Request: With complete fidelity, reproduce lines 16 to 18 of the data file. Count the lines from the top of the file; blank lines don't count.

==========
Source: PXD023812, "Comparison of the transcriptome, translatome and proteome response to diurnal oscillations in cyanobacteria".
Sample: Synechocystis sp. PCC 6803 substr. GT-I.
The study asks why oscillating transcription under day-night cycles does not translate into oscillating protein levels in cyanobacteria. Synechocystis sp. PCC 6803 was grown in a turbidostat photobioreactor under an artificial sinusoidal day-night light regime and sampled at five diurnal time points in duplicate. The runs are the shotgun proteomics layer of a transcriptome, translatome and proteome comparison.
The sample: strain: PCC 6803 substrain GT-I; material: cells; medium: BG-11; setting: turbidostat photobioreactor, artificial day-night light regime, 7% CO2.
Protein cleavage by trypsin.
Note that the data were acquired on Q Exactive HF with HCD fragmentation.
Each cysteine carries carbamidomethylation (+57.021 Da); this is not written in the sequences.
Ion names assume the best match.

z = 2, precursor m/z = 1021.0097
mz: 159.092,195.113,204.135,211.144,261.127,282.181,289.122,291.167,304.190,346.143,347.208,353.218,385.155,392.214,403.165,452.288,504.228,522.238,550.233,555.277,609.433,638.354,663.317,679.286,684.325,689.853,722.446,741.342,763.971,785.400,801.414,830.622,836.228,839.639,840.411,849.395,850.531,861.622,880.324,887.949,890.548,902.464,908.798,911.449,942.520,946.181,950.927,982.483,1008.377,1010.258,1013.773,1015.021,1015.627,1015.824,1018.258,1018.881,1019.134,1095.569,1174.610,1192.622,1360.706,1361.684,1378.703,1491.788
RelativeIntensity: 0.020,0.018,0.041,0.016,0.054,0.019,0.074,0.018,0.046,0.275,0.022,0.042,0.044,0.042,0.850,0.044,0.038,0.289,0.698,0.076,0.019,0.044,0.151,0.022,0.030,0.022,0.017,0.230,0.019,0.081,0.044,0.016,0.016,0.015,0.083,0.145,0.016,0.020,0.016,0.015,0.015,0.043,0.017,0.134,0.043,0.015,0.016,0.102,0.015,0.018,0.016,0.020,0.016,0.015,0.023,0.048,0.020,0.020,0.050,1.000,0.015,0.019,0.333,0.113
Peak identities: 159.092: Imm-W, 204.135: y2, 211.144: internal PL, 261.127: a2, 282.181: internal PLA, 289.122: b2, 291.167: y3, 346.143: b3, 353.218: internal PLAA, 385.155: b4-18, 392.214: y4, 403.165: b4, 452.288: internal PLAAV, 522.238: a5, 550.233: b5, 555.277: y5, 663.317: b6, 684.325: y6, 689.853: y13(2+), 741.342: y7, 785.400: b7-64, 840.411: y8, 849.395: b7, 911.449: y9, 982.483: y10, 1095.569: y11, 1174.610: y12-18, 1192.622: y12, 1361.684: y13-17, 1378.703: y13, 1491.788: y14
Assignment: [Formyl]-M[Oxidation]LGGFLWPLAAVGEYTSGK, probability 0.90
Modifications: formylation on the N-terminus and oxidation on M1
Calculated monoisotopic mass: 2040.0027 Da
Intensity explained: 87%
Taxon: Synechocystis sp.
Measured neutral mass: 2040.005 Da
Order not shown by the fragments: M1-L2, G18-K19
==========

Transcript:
Intensity explained: 87%
Taxon: Synechocystis sp.
Measured neutral mass: 2040.005 Da